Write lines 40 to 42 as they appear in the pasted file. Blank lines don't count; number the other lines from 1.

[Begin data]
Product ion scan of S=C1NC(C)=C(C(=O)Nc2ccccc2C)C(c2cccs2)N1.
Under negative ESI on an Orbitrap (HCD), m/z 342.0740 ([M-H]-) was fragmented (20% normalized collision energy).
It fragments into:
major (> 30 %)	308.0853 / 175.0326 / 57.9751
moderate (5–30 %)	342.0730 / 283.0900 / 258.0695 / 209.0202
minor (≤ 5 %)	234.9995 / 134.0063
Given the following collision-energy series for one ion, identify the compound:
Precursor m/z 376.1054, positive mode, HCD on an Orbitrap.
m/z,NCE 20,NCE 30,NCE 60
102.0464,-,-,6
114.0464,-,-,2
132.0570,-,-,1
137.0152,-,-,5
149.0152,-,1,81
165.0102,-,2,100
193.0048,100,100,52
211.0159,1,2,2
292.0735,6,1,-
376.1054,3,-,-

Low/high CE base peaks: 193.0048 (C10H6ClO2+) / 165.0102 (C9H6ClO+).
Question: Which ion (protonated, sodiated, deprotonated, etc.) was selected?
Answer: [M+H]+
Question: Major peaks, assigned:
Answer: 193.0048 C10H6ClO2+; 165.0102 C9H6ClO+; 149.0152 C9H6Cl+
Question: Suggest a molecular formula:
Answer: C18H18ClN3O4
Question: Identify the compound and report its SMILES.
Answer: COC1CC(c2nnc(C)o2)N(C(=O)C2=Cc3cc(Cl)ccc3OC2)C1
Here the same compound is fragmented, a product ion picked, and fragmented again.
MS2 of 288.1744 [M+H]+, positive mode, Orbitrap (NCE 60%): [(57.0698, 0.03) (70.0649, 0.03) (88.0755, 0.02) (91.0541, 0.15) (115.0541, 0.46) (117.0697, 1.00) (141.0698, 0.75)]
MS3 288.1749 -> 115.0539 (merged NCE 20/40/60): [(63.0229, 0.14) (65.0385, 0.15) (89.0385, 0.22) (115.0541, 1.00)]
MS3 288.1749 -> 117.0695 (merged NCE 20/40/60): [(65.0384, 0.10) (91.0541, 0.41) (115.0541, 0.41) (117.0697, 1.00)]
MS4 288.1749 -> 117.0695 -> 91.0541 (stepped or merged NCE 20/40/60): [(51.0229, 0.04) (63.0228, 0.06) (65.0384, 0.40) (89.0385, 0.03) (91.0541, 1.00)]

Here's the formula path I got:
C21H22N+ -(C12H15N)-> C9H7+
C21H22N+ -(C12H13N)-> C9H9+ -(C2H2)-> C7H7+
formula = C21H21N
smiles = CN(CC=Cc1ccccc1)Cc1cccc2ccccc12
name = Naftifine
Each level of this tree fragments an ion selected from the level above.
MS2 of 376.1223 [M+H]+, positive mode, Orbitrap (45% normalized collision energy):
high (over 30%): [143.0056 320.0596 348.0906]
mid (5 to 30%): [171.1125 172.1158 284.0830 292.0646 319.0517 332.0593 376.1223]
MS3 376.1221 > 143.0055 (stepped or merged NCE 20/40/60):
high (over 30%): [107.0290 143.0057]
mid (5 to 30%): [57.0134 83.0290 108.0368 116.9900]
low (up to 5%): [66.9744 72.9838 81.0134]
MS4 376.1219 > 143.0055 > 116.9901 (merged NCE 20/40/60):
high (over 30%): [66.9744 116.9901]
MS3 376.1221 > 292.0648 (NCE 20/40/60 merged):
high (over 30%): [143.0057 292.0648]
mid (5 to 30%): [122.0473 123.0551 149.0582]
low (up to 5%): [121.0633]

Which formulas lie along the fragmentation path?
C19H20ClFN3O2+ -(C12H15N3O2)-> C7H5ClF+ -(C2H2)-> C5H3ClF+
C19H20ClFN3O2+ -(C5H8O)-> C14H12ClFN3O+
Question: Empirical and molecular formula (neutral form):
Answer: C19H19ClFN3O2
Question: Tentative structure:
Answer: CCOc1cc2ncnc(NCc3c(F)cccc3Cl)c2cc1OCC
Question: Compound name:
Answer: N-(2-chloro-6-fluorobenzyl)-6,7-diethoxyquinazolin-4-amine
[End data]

Each level of this tree fragments an ion selected from the level above.
MS2 of 376.1223 [M+H]+, positive mode, Orbitrap (45% normalized collision energy):
high (over 30%): [143.0056 320.0596 348.0906]